To me, creating architecture is the act of studying reality and expanding its boundaries.
Even after majoring in architectural design at university, getting practical experience at an architectural firm, and beginning my own practice, rather than feeling as if I had finished learning, the need to study became even stronger as I considered and created my buildings. Learn and study are similar words. "Learn" suggests being taught and acquiring a certain skill, while "study" refers to the act of examining something. The word "study" also includes the nuance of active engagement. It suggests research, effort, and artistic studies. In the architecture world, it is used to mean the trial manufacturing of a design through models, but the act of objectively gazing, thinking, modifying, and cultivating an idea that you have devised is truly a process of active study. Cultivating an idea is also a means of developing yourself. In a semi-conscious state, you transcend yourself through the reality of a project, and attempt to discover a new you. Once you get to that point, you have the sense that a previously unimaginable, new reality has emerged. Studying reality and expanding its boundaries are two sides of the same coin.
For this exhibition, I have begun an architectural expansion of a kindergarten in the city of Ishinomaki, which suffered extensive damage in the Great East Japan Earthquake, which occurred in March 2011. After the extremely small building I have designed is erected in the gallery's courtyard, it will be moved to the school in Miyagi Prefecture after the exhibition has ended.
We now know that in the face of an unforeseen disaster such as an earthquake, it is difficult to deal with the situation through learning alone. Of course, this is also true of other situations. It seems to me that in addition to repeatedly questioning many different aspects and pursuing a wide range of real projects, study is an indispensable part of our era, defined as it is by a sense of complexity and uncertainty.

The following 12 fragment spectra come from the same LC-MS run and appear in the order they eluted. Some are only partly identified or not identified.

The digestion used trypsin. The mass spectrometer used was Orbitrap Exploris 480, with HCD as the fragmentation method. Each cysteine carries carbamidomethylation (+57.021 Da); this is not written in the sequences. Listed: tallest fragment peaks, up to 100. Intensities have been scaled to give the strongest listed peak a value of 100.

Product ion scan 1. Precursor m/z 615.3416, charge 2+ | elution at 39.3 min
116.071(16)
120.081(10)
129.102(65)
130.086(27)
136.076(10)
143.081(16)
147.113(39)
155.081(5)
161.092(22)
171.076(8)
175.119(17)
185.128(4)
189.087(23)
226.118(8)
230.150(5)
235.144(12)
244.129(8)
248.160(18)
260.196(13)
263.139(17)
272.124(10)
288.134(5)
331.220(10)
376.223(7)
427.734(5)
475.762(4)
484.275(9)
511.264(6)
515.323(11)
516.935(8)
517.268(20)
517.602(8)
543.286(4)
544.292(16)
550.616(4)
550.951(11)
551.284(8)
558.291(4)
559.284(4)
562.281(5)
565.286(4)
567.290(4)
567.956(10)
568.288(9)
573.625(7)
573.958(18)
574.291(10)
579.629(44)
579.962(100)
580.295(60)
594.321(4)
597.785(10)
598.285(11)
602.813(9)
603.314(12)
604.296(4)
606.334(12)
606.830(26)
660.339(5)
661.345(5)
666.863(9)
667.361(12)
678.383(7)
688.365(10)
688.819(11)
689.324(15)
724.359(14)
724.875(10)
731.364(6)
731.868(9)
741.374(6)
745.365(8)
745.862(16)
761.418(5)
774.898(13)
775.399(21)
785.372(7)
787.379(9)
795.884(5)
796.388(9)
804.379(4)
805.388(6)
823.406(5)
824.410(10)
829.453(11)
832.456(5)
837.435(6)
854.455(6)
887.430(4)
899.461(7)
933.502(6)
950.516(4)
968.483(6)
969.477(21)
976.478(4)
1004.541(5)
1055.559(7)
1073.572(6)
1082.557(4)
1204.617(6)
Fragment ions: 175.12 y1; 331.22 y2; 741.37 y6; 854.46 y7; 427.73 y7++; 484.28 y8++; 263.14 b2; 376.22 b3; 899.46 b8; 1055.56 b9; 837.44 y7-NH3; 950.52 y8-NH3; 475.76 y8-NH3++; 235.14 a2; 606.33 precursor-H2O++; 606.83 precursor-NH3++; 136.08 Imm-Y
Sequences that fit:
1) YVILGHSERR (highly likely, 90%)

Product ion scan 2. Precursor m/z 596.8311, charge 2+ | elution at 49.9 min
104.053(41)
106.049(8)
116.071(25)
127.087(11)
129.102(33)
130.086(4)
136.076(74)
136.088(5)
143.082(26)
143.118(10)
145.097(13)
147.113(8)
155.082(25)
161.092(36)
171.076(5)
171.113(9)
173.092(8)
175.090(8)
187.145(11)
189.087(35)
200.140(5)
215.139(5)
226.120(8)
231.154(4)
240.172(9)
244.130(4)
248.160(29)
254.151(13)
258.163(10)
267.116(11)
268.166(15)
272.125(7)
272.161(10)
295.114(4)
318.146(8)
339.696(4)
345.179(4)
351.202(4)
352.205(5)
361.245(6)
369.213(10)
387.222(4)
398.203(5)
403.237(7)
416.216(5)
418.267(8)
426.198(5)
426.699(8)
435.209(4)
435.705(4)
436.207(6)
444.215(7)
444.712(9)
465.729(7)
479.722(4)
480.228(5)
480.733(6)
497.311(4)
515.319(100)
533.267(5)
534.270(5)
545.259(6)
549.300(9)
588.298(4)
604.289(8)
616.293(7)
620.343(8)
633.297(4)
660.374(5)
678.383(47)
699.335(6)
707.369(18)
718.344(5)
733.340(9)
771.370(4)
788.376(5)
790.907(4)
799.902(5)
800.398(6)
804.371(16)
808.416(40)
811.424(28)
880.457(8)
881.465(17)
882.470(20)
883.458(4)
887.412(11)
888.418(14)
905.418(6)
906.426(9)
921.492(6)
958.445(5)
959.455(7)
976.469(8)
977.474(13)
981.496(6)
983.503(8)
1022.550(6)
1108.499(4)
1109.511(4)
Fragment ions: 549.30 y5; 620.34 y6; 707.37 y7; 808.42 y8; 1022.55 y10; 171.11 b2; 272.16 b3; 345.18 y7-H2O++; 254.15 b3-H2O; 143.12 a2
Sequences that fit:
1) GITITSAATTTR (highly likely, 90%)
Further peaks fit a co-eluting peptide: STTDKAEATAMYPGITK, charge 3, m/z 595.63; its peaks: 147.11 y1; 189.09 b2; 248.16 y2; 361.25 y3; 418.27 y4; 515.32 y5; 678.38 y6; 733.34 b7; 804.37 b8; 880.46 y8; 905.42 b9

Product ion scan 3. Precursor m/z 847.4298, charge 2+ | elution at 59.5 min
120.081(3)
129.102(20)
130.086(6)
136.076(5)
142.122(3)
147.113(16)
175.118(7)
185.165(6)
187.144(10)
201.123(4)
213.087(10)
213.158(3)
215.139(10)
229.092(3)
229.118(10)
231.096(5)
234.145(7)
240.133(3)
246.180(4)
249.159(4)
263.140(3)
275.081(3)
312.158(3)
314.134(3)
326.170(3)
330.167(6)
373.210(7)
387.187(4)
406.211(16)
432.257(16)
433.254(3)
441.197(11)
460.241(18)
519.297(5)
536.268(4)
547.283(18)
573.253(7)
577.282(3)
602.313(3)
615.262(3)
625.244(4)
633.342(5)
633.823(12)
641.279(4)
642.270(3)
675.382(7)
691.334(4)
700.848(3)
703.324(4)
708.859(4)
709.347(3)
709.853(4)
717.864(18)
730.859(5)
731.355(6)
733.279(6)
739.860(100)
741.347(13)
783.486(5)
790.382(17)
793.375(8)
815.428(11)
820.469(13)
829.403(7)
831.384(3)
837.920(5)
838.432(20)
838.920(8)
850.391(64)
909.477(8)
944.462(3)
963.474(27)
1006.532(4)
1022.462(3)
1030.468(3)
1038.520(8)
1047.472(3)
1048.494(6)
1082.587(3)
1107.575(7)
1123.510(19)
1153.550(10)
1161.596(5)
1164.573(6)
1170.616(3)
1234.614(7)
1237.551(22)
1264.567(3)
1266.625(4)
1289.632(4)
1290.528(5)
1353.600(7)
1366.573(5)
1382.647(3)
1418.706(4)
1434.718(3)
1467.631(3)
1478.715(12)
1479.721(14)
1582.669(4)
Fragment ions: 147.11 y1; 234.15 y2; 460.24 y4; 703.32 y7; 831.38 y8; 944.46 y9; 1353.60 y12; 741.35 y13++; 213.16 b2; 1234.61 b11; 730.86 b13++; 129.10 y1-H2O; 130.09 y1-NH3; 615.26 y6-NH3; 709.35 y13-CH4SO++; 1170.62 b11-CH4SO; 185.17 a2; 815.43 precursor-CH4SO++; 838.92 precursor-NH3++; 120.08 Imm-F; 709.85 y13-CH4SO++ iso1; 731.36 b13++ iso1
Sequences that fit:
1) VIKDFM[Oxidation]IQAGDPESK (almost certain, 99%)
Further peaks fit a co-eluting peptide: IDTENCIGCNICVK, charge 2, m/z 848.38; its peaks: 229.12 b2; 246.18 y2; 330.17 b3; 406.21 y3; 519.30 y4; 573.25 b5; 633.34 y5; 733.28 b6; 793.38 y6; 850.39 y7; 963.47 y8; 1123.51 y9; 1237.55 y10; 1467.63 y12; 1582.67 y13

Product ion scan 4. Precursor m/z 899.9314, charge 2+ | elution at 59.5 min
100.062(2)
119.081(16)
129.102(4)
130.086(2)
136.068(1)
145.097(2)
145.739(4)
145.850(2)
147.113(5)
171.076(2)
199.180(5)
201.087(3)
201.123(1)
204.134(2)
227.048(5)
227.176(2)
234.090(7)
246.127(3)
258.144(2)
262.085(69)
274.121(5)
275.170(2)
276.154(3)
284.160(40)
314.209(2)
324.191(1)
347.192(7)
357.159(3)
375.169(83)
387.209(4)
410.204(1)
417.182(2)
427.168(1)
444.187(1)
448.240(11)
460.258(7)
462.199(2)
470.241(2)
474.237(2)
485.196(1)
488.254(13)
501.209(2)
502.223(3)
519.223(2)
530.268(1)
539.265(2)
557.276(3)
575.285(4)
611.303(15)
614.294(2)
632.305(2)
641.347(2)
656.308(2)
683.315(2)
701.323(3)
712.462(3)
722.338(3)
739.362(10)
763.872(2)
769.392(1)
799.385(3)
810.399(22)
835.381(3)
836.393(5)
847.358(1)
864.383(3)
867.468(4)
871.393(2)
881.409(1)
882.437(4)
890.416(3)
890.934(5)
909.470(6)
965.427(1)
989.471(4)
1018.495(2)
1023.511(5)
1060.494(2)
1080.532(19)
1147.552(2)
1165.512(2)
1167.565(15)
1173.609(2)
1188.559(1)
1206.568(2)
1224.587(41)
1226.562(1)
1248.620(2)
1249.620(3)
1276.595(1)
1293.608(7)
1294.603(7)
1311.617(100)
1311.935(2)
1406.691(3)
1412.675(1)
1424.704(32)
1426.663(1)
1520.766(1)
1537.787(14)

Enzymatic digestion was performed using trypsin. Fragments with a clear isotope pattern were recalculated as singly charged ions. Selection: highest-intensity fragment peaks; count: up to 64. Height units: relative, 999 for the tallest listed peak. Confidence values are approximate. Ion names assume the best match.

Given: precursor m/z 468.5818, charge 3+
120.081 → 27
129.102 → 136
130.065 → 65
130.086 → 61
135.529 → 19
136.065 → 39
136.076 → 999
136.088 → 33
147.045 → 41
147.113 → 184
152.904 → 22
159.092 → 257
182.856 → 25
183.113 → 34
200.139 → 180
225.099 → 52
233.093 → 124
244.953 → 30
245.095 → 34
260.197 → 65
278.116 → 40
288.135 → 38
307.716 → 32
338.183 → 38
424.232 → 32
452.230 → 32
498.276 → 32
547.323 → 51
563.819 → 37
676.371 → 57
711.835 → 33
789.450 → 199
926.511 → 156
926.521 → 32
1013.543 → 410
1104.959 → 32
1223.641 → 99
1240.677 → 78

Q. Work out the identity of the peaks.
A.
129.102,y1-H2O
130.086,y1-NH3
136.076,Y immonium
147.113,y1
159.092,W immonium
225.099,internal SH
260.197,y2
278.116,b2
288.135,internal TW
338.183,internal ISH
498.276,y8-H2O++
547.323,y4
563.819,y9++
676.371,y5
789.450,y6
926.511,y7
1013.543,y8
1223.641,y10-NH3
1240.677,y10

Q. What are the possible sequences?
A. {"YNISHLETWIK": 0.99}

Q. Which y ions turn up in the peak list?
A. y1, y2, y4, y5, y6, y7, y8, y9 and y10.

The act of studying improves the quality of creation. In this exhibition, I hope to present the consistently real and studied responses that I have used in my projects of the past and my current project in Ishinomaki.
ABOUT YURIY NORSHTEYN Yuri Norstein, who has been working for years under the veteran Russian animator Ivan Ivanov-Vano, has emerged as one of the world’s leading animators. His film, The Tale of Tales , was considered the most artistic production to come out of Eastern Europe in years. The success of this film, as well as others such as Hedgehog in the Mist , The Vixen and the Hare , and The Heron and the Crane , is due to his unique style of multidimensional figures and backgrounds that have depth, roundness, and shading, giving a visual quality to his scenes seldom seen in other films. His humor is full of human observation, contrasting emotion over a broad scale from gaiety and laughter to sadness and disappointment. The fact that these moods are happening to animals and birds with their own particular environment provides an element of magic, and once again proves that the art of animation can bridge the biological barrier between human and animal worlds.
Norstein recognizes that a film is composed of various elements. It contains myth, fantasy, cosmographic ideas, sound, absolute realism, and naturalism. The combined quality of these elements could be of great value, lifting animation above all other media, but so far he has not seen any film, short or long, able to make full use of such total potentialities. He holds that a feature-length film should not only tell a story but present the richness of human life, make full use of the specific properties of animation, and look for its own way of development.
Despite its simple beauty, “Tale” was not made with children in mind. In the sequence imagining the huge losses Russia experienced in World War II, couples dance to the famous tango “Weary Sun.” Every time the old record skips, one man disappears from the frame and then the women dance alone. Norstein says “Tale of Tales” is a film about the way memory is conjured up. He says the role of the artist is to allow people to “experience life yet unlived. This is the most significant thing we can get from art.”